It is rel­a­tively easy to show that this con­ven­tional Cir­cuitist con­clu­sion is the prod­uct of con­fus­ing stock—specifically here an ini­tial injec­tion of money into an economy—with a flow—the amount of eco­nomic activ­ity that the stock of money can gen­er­ate in a given time frame. I have done this by mod­el­ing a pure credit economy—one with­out fiat money in any sense—not because that is our actual finan­cial sys­tem, but because it is sim­pler to illus­trate that cap­i­tal­ists can bor­row money, pay inter­est, and make a net profit in a model in which the only source of finance is pri­vately issued debt.

To avoid being dis­tracted by sev­eral con­tentious but, in this con­text, side-issues amongst mon­e­tary the­o­rists, I demon­strate that cap­i­tal­ists can indeed make mon­e­tary prof­its in a model of the short-lived 19th cen­tury “Free Bank­ing” sys­tem ((Keen 2010)). The basic “con­stant money stock” model sim­u­lates a pri­vate bank that has printed N of its own dol­lar notes like those shown in Fig­ure 15, and then lends them to firms, who hire work­ers that pro­duce out­put that is then sold to cap­i­tal­ists, work­ers and bankers.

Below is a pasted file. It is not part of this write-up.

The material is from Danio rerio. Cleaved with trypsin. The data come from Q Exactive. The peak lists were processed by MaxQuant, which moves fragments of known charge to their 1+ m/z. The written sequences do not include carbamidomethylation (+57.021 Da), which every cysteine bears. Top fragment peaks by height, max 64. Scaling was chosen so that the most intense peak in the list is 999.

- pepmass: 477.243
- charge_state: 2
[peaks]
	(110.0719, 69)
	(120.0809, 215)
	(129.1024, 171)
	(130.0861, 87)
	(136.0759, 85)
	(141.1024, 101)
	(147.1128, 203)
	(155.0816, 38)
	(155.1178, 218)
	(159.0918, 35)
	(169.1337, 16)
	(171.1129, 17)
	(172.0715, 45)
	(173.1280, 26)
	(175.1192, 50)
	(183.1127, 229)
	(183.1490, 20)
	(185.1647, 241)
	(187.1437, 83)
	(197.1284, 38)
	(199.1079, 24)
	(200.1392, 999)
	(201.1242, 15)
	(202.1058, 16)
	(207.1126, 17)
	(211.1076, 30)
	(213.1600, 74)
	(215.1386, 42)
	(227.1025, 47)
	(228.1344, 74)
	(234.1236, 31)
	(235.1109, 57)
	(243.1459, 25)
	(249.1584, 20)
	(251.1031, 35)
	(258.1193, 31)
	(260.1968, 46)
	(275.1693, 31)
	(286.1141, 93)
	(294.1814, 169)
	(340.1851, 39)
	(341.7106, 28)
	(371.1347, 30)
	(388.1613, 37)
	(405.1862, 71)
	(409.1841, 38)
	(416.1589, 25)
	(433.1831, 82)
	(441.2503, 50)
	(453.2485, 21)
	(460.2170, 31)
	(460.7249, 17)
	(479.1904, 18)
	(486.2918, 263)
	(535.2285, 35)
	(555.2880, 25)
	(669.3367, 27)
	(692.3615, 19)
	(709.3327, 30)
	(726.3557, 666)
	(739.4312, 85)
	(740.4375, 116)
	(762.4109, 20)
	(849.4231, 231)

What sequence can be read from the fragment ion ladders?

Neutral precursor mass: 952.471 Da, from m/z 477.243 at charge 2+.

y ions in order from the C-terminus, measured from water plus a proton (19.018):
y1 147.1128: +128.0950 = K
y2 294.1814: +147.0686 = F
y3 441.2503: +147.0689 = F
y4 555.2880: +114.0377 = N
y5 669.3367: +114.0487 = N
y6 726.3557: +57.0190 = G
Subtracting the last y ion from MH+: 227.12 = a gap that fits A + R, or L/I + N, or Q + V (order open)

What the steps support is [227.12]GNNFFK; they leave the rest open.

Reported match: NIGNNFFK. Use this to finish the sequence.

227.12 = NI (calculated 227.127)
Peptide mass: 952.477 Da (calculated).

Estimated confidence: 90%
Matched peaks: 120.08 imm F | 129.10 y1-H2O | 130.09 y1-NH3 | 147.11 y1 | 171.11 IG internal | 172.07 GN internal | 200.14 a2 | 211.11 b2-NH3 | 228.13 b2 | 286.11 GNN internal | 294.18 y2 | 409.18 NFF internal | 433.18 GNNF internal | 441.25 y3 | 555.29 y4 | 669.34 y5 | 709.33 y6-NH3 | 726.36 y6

Fig­ure 15: Bank of Flo­rence (Nebraska) dol­lar note ((Smith­son­ian Insti­tu­tion 2010))

The basic flow oper­a­tions that apply in this sys­tem are that:

  1. The bank lends notes from its vault BV to the firms’ deposit accounts FD;
  2. Firms pay inter­est on the loans from their deposit accounts to the bank’s trans­ac­tions account BT;
  3. The bank pays inter­est from its trans­ac­tions account to the firms’ deposit accounts;
  4. Firms pay wages from their deposit accounts into work­ers’ deposit accounts WD;
  5. The bank pays inter­est from its trans­ac­tions account on work­ers’ account bal­ances;
  6. Bank and work­ers pay for con­sump­tion of the out­put of firms; and
  7. Firms repay their loans by trans­fer­ring dol­lars from their deposit accounts to the bank’s vault.